The NSTA's own admittance about refusing the Gore DVD because it would place "unnecessary risk" upon their own capital campaign speaks volumes about the mess we are in and must correct. Big oil and climate despoilers own the airways and advertising sections of magazines with their "half-truths" about climate and continued demand for using coal, oil and gas. Look at Scientific American's first four pages (December 2006). It shamelessly has a Chevron spread that pushes use of oil tar sands and states "Oil, natural gas and coal have been the energy workhorses for the last 100 years, and will continue to play a crucial role in the next 100 years." Or how about BalancedEnergy.org with teenage television actors urginging "Learn about coal!" Go to the site and see the preverbal cool teenager, holding a skateboard named Adam, stating that he is "pretty stoked" and that he "learned more about American coal" and, lastly, "thankfully, we can have it all" with coal!

Will 10,000-14,000 teachers return home with more oil and coal propaganda after attending the NSTA national conference March 29-April 1, 2007, in St. Louis? Know this: teachers go to these conferences for ideas and materials. The ongoing joke about attending a NSTA conference is this, "Bring two suitcases: one for your clothes and one for all the freebies!"

I am an environmental science teacher of 26 years and I have a steamer trunk of materials from NSTA's past conferences:

Project Learning Tree's Energy module, supported by API's Red Cavaney who wants ANWR opened, opposes the Kyoto Treaty, and wants more public land opened to energy exploration.

Lesson plans, coloring books, free coal samples from the American Coal Foundation - minus any substantive discussion, let alone mention of climate change.

Lessons and videos from a group that was called the "Greening Earth Society," funded by the Western Fuels Association. The message of the film was firm and academically clear: There is no human-induced climate change.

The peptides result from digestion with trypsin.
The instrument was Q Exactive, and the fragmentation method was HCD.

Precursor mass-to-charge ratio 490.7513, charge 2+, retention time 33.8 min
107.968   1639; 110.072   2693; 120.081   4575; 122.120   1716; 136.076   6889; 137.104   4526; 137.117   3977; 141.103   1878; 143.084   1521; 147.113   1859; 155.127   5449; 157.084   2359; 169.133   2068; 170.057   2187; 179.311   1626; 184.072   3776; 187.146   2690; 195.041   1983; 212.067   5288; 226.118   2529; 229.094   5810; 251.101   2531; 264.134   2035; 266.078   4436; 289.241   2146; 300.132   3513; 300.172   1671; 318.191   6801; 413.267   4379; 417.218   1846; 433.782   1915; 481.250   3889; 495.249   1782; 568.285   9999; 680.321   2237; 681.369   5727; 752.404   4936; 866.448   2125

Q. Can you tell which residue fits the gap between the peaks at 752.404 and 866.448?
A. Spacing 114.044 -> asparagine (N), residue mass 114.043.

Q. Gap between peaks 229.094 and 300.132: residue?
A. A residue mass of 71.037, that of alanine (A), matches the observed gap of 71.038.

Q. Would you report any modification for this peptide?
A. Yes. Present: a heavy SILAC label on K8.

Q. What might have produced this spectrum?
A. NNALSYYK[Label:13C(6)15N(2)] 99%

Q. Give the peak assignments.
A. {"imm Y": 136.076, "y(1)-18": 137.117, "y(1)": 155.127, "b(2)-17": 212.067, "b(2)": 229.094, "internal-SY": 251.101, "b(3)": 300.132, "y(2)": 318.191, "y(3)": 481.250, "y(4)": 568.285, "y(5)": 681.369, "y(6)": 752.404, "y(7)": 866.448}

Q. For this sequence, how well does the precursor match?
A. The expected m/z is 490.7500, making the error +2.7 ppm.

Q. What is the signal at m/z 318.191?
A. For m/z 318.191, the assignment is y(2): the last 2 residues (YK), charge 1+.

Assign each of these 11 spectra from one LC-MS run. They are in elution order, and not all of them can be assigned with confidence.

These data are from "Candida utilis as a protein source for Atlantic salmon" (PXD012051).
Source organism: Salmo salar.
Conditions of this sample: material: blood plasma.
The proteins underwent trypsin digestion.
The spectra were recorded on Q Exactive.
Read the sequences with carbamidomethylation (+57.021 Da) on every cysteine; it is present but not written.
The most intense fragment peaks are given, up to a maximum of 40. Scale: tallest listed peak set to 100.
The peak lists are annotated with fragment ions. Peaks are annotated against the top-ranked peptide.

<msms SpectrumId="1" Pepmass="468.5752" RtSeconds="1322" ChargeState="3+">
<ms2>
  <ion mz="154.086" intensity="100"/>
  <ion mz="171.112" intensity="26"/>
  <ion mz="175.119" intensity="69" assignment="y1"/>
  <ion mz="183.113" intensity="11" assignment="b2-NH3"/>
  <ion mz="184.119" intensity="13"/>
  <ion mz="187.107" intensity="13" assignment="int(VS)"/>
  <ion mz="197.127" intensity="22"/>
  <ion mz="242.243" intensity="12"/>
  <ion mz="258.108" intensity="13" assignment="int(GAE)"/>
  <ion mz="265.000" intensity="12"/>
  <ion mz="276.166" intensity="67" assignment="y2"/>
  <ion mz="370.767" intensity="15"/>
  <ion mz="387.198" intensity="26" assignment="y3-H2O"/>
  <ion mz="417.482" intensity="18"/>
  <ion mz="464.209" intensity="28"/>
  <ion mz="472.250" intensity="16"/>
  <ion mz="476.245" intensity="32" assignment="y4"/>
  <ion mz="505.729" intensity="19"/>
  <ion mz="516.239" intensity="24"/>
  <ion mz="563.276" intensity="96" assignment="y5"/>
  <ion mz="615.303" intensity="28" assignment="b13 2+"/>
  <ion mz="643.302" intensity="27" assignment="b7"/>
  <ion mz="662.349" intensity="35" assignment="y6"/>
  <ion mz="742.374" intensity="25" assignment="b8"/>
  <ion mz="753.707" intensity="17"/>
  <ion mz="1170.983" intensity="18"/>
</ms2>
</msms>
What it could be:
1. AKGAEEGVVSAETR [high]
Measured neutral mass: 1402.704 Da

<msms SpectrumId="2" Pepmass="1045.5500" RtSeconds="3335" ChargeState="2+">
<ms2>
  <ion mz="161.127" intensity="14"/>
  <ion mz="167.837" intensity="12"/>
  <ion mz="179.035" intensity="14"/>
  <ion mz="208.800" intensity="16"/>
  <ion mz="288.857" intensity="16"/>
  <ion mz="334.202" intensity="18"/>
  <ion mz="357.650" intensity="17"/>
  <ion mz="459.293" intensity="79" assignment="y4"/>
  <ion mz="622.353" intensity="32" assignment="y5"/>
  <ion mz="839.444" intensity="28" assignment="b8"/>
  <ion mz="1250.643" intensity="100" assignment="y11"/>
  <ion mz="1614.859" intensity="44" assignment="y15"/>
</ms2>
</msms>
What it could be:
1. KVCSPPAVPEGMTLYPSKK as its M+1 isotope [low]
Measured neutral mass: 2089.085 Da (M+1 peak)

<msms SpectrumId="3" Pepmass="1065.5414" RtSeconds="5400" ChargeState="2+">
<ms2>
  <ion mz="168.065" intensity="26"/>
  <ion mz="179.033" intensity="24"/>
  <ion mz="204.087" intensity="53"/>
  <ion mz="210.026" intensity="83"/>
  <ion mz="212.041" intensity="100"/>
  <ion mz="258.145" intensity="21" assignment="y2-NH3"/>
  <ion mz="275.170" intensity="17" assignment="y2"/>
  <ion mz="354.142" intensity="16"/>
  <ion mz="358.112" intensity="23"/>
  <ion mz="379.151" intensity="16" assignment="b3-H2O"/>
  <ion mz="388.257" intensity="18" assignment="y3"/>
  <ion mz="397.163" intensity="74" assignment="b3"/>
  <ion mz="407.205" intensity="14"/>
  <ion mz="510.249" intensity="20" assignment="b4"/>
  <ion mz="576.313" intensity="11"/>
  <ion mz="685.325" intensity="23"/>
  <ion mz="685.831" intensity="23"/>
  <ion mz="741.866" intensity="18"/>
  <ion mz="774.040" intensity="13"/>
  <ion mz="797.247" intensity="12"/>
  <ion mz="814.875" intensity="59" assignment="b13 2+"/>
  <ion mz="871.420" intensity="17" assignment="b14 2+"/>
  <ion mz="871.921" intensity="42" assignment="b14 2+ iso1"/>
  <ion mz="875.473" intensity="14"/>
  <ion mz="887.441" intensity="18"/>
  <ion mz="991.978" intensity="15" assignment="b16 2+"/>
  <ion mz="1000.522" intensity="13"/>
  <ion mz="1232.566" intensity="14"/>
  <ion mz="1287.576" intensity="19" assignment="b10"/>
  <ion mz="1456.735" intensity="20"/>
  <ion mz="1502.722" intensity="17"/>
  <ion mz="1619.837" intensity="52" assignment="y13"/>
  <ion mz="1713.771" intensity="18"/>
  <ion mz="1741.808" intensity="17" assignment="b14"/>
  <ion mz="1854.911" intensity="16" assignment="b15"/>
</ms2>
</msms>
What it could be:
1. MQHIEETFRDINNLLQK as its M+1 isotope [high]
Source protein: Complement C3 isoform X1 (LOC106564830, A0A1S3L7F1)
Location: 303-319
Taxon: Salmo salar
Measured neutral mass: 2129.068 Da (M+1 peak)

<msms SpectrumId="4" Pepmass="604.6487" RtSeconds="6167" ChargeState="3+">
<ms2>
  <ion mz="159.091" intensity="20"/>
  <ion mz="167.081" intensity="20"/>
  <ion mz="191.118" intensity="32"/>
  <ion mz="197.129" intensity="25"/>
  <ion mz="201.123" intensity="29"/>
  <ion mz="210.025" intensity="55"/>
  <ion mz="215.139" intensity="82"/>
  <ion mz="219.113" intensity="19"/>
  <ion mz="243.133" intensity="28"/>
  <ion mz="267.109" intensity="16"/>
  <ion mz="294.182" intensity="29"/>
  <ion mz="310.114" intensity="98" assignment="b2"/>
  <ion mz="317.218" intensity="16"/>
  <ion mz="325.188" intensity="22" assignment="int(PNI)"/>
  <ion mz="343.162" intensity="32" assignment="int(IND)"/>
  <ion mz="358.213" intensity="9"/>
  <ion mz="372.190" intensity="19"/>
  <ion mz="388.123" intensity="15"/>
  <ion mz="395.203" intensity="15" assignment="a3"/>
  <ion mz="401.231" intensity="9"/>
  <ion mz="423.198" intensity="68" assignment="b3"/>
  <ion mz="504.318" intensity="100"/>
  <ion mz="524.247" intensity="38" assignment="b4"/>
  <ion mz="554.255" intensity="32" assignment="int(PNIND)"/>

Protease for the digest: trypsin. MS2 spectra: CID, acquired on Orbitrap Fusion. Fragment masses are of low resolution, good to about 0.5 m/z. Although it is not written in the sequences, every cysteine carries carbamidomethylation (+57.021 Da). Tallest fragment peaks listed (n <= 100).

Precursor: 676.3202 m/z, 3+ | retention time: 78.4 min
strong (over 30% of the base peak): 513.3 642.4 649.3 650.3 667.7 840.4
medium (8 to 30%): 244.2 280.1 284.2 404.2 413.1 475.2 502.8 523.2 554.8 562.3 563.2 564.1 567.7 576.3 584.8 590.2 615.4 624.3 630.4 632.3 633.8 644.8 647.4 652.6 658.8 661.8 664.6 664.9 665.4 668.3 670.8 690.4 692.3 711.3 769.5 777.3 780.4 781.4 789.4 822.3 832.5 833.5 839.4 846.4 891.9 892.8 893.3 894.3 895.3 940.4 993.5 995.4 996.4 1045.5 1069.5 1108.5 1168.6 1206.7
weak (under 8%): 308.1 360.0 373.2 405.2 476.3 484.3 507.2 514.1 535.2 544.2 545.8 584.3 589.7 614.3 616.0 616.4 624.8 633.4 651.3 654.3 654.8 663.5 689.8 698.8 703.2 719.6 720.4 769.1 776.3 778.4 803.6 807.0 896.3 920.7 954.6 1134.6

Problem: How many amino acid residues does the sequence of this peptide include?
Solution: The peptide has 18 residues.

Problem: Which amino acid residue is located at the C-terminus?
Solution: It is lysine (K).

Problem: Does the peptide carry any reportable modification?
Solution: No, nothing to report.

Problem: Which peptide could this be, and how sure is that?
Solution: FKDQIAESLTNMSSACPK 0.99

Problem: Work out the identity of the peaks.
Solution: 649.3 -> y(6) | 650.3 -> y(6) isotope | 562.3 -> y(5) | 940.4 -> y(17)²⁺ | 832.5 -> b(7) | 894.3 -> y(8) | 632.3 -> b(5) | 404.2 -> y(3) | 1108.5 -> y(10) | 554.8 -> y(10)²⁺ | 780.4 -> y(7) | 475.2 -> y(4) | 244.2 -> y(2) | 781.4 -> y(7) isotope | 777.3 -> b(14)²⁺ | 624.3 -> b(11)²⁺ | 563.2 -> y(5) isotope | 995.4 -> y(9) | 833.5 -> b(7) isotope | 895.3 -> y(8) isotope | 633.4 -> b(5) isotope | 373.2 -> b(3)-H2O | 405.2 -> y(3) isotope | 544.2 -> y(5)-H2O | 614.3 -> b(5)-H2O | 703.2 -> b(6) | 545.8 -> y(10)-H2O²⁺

Our youngest teachers need help to plan and write lesson plans, to engage students in critical, scientific scenarios like climate change and to help those students face those challenges with facts in hand. The NSTA is the logical leader on this front with its prestige and deep pockets. Will the NSTA tacitly sit back and even conspire with the likes of ExxonMobil to fill this void? ExxonMobil and Monsanto and the American Petroleum Institute have little interest in providing science data: instead, they see flooding our schools with their "dubious science" as the last component of a major PR effort to continue profits and damn the consequences.

Climate change is an environmental challenge of epic proportions. Humans have never faced a dilemma that could so radically change the face of the planet: not just ecologically, but economically and culturally. Students, as our youngest citizens, have always been the targets of our civic-minded democracy that is fostered by our public education system in the United States. Our free public education system is bound by law and moral compass to provide students (via their teachers) with a world-class education that bestows the tools of critical thinking and access to factual data. The hope is that those tools grow our democracy and equip our children to be ecologically fluent as well as become civic-minded voters who can read, write and invest in our political system.

It is not too late for Gerald Wheeler and the NSTA to find the courage and educational moral high ground by accepting those 50,000 free DVDs sitting in an LA warehouse. If you are a teacher, student, parent or citizen: please email Gerald Wheeler at gwheeler@nsta.org and tell him that the special interest that would benefit from those DVDs would be our children! Ask the NSTA via Mr. Wheeler to reconsider their alliances with the American Petroleum Institute, ExxonMobil and Project Learning Tree. How can it be educationally sound to allow big industry at your conferences and receive your "education awards" but not to discuss climate change? Find the emails to your favorite "Big Green organization" (from the Sierra Club to Audubon to Defenders of Wildlife) and ask them: "Why aren't you in the schools giving out sound, ecological data and why aren't you at the NSTA conferences?"